The head of Sonoma County's startup public power agency Tuesday shared a stage for the first time with an official from PG&E as the electricity providers vie for customers ahead of Sonoma Clean Power's May launch.
In a town hall forum in front of a full Congregation Shomrei Torah in Santa Rosa, Geof Syphers, Sonoma Clean Power CEO, hammered the agency's selling points of energy that is cleaner and cheaper than the competition.
"We're not replacing PG&E," he said. "What we do is we buy from cleaner sources of power and then we fill PG&E's wires that they still maintain, and they help get that power to you. So what we're doing is choosing cleaner sources."
Tom Bottorff, PG&E senior vice president, countered that the company has decades of experience reliably providing power to the northern two-thirds of California.
"Geof mentioned that he's the new agency, well I'm the old corporation," he said. "We've been around for a long time ... We will continue to provide all the services that we do today."
For at least the first wave of Sonoma Clean Power customers starting in May, the savings are expected to equal a 2 to 3 percent reduction on the overall electrical bill for businesses and homes. Most of the initial accounts will be commercial customers, with the bulk of residential customers joining next year and in 2016.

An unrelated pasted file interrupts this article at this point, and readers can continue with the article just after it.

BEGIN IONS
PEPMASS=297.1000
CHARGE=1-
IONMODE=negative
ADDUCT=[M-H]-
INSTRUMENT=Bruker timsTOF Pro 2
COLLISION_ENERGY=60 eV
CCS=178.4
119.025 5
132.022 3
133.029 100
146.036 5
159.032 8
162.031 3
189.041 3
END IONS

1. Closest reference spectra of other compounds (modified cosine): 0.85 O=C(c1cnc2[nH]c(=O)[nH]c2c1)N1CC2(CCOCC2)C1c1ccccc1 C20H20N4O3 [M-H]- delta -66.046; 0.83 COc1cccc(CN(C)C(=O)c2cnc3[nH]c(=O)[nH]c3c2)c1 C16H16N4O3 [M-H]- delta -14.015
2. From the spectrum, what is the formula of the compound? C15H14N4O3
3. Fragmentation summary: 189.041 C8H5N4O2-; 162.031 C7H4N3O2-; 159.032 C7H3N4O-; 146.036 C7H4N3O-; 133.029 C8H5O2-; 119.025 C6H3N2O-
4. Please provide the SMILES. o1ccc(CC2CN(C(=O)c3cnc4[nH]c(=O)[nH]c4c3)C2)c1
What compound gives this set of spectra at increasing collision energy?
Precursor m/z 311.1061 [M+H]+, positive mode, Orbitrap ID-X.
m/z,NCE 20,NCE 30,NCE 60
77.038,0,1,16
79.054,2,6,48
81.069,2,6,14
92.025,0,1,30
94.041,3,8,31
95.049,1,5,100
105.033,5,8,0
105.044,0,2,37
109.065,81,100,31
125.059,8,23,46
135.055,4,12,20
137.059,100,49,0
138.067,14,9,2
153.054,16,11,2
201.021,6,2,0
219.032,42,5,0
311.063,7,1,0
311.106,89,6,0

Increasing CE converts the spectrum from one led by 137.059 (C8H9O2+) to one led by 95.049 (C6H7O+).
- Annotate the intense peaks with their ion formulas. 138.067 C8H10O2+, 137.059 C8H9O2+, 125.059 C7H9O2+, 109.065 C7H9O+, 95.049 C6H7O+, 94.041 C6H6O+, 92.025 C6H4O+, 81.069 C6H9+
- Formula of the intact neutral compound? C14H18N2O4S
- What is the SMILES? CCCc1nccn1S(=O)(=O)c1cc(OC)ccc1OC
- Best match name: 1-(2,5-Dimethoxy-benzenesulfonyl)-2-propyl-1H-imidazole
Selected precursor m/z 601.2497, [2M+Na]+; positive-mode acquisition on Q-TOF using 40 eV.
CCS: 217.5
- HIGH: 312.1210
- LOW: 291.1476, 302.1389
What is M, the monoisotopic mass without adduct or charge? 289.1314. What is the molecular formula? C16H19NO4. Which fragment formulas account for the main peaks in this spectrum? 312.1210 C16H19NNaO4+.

"We're not bettering PG&E by a lot, but it's a competitive rate," Syphers said.
The first wave of customers includes 14,000 commercial customers and 6,000 randomly selected residential accounts in the participating jurisdictions, now limited to the cities of Santa Rosa, Sebastopol, Cotati, Sonoma, Windsor and the unincorporated county.
The agency will provide power to an additional 60,000 residential customers in each of the next two years. Altogether, the venture aims to serve about 220,000 accounts, or about 80 percent of PG&E's electricity customers in the county.
Sonoma Clean Power customers will have the option to opt out and return to PG&E for no charge up to two months after joining. After that, customers can opt out for a $5 fee.